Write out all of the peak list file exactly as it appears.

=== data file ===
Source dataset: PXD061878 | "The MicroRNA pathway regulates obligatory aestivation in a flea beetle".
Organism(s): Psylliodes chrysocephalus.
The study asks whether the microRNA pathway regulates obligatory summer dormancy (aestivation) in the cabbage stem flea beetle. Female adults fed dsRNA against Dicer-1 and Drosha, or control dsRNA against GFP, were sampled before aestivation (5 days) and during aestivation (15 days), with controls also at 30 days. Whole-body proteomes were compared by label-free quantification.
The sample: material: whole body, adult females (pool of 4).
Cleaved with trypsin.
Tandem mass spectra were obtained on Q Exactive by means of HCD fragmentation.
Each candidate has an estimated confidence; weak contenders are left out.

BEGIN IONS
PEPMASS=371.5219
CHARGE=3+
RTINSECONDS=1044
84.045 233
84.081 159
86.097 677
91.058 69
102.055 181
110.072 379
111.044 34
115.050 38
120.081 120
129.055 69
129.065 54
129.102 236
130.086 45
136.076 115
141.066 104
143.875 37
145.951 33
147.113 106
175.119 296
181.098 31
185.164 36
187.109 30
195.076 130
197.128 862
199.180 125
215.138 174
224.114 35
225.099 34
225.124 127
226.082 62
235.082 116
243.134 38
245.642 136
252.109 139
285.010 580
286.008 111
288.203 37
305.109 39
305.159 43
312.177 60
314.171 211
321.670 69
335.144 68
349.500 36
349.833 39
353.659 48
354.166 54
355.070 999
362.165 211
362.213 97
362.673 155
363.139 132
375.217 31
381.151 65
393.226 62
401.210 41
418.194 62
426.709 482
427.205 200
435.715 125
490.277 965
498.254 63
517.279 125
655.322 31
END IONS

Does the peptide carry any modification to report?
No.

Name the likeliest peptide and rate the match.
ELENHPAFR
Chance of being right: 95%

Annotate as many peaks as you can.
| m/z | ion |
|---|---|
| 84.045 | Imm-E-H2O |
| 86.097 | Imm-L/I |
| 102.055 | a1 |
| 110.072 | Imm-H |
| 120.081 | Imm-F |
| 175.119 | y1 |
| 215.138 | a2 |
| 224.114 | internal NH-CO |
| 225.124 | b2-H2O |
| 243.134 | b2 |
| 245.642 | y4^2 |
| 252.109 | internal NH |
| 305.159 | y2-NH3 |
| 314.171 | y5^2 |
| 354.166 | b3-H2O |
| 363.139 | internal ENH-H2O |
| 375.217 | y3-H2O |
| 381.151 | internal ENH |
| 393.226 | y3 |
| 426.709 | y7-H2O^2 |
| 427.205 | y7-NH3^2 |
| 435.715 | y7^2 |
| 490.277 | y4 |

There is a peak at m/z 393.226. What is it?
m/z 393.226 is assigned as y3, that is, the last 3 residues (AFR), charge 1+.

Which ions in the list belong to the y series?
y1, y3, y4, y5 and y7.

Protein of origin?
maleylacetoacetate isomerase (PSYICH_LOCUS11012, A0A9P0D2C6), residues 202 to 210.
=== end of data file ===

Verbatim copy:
Source dataset: PXD061878 | "The MicroRNA pathway regulates obligatory aestivation in a flea beetle".
Organism(s): Psylliodes chrysocephalus.
The study asks whether the microRNA pathway regulates obligatory summer dormancy (aestivation) in the cabbage stem flea beetle. Female adults fed dsRNA against Dicer-1 and Drosha, or control dsRNA against GFP, were sampled before aestivation (5 days) and during aestivation (15 days), with controls also at 30 days. Whole-body proteomes were compared by label-free quantification.
The sample: material: whole body, adult females (pool of 4).
Cleaved with trypsin.
Tandem mass spectra were obtained on Q Exactive by means of HCD fragmentation.
Each candidate has an estimated confidence; weak contenders are left out.

BEGIN IONS
PEPMASS=371.5219
CHARGE=3+
RTINSECONDS=1044
84.045 233
84.081 159
86.097 677
91.058 69
102.055 181
110.072 379
111.044 34
115.050 38
120.081 120
129.055 69
129.065 54
129.102 236
130.086 45
136.076 115
141.066 104
143.875 37
145.951 33
147.113 106
175.119 296
181.098 31
185.164 36
187.109 30
195.076 130
197.128 862
199.180 125
215.138 174
224.114 35
225.099 34
225.124 127
226.082 62
235.082 116
243.134 38
245.642 136
252.109 139
285.010 580
286.008 111
288.203 37
305.109 39
305.159 43
312.177 60
314.171 211
321.670 69
335.144 68
349.500 36
349.833 39
353.659 48
354.166 54
355.070 999
362.165 211
362.213 97
362.673 155
363.139 132
375.217 31
381.151 65
393.226 62
401.210 41
418.194 62
426.709 482
427.205 200
435.715 125
490.277 965
498.254 63
517.279 125
655.322 31
END IONS

Does the peptide carry any modification to report?
No.

Name the likeliest peptide and rate the match.
ELENHPAFR
Chance of being right: 95%

Annotate as many peaks as you can.
| m/z | ion |
|---|---|
| 84.045 | Imm-E-H2O |
| 86.097 | Imm-L/I |
| 102.055 | a1 |
| 110.072 | Imm-H |
| 120.081 | Imm-F |
| 175.119 | y1 |
| 215.138 | a2 |
| 224.114 | internal NH-CO |
| 225.124 | b2-H2O |
| 243.134 | b2 |
| 245.642 | y4^2 |
| 252.109 | internal NH |
| 305.159 | y2-NH3 |
| 314.171 | y5^2 |
| 354.166 | b3-H2O |
| 363.139 | internal ENH-H2O |
| 375.217 | y3-H2O |
| 381.151 | internal ENH |
| 393.226 | y3 |
| 426.709 | y7-H2O^2 |
| 427.205 | y7-NH3^2 |
| 435.715 | y7^2 |
| 490.277 | y4 |

There is a peak at m/z 393.226. What is it?
m/z 393.226 is assigned as y3, that is, the last 3 residues (AFR), charge 1+.

Which ions in the list belong to the y series?
y1, y3, y4, y5 and y7.

Protein of origin?
maleylacetoacetate isomerase (PSYICH_LOCUS11012, A0A9P0D2C6), residues 202 to 210.